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It's part of the chaos that hits Harvard every year during orientation.
For first-year students who are unpacking their belongings and waiting on lines everywhere from the Coop to Cambridge Trust, the Quantitative Reasoning Requirement (QRR) is another headache that they must deal with.
But this year, the QRR headache is going to be worse than usual--for everyone concerned.
First-year students will face more rigorous exams, made tougher in response to criticism that the requirement was too superficial.
Four hundred sophomores--about one-fourth of the Class of 1992--will have an even worse time of it, as they must pass either the data or computer makeup tests or remain on academic probation. They have a month to pass the tests--and pay the $40 makeup fee.
And for the administration there is the burden of giving lectures, extra help and exams to the first-year students and to the 400 sophomores--double the number of students who failed two years ago--in a short time period.
In some ways, the administration has itself to blame for the logistal problems of the next few weeks, as its attempts to strengthen the requirement in the face of criticism from both outside and inside the University have resulted primarily in catching students unaware.
Faculty members have been taking stock of the QRR over the past two years--and finding that they don't like the way the requirement works in teaching students about analytical reasoning.
A Harder Test
The immediate solution was to make the computer and data exams more difficult. For the data test, this meant requiring less "number crunching" and more interpretation by students. For the computer tests, this meant asking students to write slightly more sophisticated programs--requiring loops, for example.
But the attempts to tinker with the exams caught members of the Class of 1992 off guard, administrators say, as students expected to pass without studying even though the difficulty of the tests had changed.
"Part of the problem was a history of older siblings and some advisors giving information to freshmen based on previous tests," says Yuriko Kuwabara, program advisor in the Core Program. "They can't cram for this anymore."
Instead, faculty members say they are trying to prepare this year's incoming class better for the two QRR exams in hopes of avoiding a repeat of last year's problems.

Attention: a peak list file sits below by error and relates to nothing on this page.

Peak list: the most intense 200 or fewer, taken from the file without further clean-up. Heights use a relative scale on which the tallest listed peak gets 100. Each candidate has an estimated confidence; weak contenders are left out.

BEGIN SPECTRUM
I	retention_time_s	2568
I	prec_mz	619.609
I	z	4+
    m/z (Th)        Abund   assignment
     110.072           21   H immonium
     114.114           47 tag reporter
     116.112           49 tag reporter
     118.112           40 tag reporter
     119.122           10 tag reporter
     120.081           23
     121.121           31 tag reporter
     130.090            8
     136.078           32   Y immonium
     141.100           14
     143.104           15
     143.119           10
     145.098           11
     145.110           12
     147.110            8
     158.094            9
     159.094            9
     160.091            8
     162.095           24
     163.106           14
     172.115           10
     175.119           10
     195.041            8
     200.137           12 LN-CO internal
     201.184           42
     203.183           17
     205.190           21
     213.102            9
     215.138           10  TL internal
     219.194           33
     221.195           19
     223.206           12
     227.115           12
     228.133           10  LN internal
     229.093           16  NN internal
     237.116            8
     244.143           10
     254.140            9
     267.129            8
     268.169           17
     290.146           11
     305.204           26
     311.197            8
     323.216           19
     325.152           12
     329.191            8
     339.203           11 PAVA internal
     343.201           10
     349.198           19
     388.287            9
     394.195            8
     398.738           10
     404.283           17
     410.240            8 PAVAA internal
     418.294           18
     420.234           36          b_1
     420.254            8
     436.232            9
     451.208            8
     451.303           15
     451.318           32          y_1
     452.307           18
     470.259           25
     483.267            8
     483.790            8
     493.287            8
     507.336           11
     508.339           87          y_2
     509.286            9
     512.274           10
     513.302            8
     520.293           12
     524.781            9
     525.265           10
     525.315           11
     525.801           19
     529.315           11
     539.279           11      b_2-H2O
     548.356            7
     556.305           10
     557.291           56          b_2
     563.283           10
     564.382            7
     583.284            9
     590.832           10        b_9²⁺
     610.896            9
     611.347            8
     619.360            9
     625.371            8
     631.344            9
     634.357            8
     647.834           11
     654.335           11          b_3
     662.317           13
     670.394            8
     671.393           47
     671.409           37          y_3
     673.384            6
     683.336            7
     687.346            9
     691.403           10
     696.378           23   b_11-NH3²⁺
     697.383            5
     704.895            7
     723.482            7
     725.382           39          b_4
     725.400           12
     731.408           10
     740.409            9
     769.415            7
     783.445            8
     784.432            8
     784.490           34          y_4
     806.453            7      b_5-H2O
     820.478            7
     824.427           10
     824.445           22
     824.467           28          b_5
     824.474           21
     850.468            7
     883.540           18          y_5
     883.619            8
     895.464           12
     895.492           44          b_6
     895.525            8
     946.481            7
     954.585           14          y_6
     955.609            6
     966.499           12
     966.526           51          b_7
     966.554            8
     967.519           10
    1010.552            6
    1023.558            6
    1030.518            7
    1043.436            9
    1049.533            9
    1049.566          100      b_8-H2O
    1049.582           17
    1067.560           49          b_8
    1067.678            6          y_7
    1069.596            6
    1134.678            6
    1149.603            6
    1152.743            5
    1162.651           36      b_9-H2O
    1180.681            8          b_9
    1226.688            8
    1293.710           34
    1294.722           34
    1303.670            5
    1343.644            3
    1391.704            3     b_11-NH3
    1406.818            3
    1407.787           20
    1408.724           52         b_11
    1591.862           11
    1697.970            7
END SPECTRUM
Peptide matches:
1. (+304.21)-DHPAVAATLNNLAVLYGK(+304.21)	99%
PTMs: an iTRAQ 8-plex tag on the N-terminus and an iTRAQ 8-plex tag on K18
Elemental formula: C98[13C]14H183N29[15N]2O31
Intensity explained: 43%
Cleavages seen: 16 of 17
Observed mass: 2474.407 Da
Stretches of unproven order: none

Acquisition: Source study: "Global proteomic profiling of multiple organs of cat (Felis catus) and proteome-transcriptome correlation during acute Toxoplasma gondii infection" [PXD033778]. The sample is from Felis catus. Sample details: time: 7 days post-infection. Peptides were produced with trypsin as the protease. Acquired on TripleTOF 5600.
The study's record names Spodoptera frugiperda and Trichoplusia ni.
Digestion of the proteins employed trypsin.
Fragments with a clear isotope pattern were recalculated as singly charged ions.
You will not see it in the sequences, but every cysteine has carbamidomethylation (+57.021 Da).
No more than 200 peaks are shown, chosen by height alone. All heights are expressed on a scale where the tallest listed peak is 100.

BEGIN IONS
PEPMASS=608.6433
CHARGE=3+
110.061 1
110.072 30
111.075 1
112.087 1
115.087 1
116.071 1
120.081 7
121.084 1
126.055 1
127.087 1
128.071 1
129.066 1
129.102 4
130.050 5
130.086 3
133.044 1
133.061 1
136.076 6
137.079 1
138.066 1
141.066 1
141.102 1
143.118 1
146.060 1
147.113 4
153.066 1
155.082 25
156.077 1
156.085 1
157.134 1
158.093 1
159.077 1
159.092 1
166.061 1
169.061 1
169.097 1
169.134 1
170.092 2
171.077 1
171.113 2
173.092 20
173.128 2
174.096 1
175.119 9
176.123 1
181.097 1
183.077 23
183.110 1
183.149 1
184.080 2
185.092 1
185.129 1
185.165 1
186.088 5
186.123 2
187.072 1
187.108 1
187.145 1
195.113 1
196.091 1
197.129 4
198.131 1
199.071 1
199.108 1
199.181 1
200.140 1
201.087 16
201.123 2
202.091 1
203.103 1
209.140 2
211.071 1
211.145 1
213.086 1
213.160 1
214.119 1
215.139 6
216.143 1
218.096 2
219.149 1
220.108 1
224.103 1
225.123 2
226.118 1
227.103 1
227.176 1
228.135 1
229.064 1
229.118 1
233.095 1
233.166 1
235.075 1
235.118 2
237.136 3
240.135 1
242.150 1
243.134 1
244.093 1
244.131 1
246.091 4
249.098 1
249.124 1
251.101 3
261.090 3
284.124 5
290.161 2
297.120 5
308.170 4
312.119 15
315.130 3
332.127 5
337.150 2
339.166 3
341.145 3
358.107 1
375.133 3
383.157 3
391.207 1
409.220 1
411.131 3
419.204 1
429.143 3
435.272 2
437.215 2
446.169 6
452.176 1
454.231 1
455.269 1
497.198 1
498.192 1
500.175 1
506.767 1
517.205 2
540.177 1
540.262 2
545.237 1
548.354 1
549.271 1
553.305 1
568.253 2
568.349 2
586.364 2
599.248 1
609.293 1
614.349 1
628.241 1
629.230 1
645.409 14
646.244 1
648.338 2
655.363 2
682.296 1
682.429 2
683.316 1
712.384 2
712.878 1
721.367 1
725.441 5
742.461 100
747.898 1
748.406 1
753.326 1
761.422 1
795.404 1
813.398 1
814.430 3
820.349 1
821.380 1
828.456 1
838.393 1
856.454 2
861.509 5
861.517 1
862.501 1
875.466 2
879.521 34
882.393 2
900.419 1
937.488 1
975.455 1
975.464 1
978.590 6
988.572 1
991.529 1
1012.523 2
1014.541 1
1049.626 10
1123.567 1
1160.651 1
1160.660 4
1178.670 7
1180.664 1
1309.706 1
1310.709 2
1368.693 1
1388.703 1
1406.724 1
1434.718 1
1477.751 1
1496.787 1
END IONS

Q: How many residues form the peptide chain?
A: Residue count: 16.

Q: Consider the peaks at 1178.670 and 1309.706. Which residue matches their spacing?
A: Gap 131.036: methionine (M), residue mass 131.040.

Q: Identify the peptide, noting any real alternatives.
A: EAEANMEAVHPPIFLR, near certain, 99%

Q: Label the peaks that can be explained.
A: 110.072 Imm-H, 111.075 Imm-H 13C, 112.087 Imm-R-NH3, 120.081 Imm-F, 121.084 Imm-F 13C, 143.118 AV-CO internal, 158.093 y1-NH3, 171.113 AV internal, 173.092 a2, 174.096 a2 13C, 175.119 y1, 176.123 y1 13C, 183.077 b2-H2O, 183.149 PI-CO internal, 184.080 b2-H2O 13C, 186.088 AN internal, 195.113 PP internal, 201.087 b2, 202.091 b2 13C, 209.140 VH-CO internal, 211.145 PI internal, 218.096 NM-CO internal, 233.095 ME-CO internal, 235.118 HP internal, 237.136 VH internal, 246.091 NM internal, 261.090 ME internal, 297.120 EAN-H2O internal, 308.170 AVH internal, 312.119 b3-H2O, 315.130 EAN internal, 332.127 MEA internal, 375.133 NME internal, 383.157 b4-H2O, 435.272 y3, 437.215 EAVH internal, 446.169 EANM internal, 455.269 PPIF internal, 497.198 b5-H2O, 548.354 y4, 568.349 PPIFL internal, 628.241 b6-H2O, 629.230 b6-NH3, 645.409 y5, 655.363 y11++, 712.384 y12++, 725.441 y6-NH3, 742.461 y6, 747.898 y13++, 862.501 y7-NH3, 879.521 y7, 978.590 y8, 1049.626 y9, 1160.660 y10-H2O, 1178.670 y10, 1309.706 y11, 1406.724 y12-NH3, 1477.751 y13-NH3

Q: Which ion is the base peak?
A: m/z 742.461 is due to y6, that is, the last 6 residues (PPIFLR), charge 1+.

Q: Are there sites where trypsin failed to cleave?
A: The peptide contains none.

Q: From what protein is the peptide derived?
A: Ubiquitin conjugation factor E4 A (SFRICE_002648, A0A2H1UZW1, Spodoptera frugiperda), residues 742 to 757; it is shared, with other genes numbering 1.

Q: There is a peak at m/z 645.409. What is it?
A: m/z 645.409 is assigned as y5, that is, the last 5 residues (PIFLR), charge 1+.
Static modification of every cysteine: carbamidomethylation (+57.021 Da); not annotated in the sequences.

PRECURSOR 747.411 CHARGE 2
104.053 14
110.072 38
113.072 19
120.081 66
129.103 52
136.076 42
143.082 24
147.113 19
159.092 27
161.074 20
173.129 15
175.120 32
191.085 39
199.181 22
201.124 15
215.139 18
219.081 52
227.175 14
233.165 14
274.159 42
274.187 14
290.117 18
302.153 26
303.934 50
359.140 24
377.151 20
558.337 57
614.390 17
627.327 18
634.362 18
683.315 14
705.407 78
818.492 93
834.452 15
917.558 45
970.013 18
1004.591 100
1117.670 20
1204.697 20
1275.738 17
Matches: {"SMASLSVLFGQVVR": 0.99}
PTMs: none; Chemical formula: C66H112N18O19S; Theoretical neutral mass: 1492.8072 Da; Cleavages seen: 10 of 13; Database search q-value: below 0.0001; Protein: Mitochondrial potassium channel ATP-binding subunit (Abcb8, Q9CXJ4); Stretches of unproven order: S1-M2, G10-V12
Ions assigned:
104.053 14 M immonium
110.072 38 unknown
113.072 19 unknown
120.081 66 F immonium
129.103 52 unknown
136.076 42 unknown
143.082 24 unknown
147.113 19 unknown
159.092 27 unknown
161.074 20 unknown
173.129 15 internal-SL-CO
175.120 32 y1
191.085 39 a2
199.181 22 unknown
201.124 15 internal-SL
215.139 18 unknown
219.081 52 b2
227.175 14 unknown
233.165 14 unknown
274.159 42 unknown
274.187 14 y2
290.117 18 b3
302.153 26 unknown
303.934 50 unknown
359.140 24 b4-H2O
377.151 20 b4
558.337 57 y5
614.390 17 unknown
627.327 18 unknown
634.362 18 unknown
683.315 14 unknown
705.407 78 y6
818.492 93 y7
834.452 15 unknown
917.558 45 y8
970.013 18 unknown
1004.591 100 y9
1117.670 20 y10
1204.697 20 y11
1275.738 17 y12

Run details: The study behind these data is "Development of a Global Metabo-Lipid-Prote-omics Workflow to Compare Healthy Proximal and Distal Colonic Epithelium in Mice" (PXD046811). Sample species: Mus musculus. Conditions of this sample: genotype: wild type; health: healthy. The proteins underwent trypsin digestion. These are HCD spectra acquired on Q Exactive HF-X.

"Last year we were aware of what was going on," says Virginia L. Mackay-Smith, assistant dean of first-year students. "We were concerned about what this was going to mean for a student's academic progress. We decided to do things that we hope will make it easier for freshmen--and a little more straightforward."
Efforts to help this year's class of first-year students include rewriting the study guides for the QRR exams, which students have the option of ordering the summer before they arrive at Harvard.
But those efforts won't work, administrators say, unless first-year students begin to take the requirement more seriously.
"There need to be increased efforts to try to urge on students the importance of the requirement," says Dean of the College L. Fred Jewett '57.
A review of the Core Curriculum--issued last May at its 10-year anniversary--found a main problem with the QRR to be its "extracurricular" status. Because there is no required coursework unless a student is unable to pass the two exams, undergraduates tend to "focus their attention on passing the tests rather than learning the material," the report concluded.
"The requirement is not significant enough to gain the respect of the students," Jewett says.
To attack this problem, Mackay-Smith says, proctors are being told to find out from their first-year students exactly when and how they plan to fulfill the QRR. "Advisors will approach the QRR the same as they approach language requirements...not just say, `Oh yes, and there's a QRR--you better get it taken care of.'"
First-year students will also be given an incentive to take the computer exam early by making it easier to get a testing date near the beginning of the year, Mackay-Smith says.